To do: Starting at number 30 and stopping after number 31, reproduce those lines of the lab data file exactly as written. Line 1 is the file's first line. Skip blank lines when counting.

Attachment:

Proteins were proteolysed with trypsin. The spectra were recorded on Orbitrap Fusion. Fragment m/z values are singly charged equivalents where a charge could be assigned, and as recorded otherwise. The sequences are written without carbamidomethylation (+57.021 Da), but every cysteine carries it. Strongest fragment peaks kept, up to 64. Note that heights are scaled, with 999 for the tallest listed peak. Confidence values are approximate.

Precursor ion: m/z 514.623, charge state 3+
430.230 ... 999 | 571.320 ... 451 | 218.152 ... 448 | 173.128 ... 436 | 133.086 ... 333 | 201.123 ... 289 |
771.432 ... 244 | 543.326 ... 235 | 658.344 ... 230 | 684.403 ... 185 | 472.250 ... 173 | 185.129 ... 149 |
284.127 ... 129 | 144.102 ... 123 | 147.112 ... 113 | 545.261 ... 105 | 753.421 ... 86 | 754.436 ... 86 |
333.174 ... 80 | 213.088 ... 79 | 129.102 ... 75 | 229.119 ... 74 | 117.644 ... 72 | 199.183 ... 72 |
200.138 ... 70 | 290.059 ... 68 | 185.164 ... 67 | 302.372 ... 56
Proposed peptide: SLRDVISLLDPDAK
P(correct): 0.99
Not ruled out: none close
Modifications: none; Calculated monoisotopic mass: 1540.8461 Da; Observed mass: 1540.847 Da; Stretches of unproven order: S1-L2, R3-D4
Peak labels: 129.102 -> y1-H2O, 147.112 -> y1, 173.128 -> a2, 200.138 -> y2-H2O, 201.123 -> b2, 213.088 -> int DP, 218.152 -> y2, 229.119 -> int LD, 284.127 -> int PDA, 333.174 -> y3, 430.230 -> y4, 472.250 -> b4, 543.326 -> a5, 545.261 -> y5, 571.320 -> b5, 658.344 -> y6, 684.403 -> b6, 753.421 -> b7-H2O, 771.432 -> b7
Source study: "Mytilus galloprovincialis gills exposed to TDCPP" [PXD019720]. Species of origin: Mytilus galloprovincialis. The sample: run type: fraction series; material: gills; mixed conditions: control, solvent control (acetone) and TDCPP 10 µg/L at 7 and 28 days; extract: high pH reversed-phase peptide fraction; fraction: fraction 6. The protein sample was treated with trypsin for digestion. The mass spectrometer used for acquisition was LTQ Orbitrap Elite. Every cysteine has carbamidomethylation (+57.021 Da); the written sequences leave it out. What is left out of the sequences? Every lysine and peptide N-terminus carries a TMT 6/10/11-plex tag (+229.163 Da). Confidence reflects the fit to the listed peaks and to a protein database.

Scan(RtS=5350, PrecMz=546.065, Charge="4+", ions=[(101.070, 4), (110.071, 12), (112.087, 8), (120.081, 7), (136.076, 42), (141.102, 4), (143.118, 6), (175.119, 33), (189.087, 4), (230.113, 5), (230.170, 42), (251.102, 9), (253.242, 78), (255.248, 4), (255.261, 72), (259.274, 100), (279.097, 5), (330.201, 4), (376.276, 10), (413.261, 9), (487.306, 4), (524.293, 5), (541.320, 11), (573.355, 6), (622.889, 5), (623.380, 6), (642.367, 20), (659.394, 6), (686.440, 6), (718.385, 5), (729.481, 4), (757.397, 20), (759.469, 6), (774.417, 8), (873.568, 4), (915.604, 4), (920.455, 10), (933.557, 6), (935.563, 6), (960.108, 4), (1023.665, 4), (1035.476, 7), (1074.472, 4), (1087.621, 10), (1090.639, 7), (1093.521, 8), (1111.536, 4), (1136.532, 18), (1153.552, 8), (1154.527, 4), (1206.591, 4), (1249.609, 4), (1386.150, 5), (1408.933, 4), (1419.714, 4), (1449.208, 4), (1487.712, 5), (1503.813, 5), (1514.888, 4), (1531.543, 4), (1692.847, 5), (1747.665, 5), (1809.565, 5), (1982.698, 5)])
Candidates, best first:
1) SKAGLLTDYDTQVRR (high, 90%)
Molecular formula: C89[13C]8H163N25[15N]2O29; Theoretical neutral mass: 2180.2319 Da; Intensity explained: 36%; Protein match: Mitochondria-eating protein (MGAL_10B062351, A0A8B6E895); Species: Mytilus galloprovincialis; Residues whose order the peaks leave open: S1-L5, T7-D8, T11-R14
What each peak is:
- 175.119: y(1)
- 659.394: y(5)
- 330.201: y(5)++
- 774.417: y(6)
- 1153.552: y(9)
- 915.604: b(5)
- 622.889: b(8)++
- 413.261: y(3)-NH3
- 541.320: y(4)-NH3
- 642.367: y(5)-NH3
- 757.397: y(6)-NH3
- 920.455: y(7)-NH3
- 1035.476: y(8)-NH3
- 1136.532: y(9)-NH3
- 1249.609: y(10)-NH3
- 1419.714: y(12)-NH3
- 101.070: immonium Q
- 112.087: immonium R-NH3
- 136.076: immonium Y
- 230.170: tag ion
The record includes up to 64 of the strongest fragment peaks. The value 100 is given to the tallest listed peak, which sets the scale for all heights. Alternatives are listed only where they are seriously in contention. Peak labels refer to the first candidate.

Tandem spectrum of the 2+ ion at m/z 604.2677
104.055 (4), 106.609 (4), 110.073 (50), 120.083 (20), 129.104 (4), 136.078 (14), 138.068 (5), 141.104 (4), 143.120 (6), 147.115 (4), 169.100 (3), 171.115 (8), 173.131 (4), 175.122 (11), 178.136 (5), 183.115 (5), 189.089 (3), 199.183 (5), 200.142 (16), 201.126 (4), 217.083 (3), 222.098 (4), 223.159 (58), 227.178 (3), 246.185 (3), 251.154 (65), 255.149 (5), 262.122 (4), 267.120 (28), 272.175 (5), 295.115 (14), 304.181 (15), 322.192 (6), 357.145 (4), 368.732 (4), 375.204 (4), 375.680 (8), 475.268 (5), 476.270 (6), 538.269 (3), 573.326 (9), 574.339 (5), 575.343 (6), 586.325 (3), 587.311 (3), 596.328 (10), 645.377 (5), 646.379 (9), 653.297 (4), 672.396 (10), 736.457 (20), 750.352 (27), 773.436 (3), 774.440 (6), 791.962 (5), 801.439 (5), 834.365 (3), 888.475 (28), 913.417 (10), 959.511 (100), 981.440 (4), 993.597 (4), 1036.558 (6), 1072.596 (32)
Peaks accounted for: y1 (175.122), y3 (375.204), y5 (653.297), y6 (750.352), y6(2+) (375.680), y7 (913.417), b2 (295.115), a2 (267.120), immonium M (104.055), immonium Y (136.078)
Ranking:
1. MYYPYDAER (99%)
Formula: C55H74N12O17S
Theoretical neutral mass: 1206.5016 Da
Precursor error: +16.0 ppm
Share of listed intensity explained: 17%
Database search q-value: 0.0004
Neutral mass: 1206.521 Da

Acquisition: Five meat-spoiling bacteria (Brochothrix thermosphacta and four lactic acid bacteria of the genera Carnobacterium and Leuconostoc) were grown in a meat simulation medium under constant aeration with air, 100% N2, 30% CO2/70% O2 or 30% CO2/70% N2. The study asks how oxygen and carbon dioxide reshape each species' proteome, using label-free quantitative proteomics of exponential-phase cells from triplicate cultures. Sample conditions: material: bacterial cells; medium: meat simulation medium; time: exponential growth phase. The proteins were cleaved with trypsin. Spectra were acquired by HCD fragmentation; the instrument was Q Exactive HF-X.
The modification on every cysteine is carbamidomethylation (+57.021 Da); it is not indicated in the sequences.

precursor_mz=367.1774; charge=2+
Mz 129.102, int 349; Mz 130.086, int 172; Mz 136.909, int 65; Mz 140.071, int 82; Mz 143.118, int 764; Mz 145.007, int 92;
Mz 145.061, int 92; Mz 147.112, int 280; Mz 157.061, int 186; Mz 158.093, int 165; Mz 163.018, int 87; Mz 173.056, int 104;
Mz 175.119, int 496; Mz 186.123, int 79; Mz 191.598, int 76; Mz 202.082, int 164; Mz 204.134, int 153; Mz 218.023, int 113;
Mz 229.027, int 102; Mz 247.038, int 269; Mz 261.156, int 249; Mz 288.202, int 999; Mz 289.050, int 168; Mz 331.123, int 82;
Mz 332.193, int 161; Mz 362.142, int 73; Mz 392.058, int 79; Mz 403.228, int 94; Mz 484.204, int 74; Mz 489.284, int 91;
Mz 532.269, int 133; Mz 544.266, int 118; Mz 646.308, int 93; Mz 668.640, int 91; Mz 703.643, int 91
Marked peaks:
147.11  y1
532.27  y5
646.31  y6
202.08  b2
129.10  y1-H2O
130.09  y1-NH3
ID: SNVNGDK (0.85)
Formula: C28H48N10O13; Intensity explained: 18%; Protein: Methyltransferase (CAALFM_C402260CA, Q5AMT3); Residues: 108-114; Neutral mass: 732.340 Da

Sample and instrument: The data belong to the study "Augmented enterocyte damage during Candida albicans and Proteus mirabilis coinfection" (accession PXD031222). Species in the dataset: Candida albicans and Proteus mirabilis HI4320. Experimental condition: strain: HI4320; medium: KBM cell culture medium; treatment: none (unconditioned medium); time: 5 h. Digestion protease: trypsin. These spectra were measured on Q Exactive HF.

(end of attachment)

- 920.455: y(7)-NH3
- 1035.476: y(8)-NH3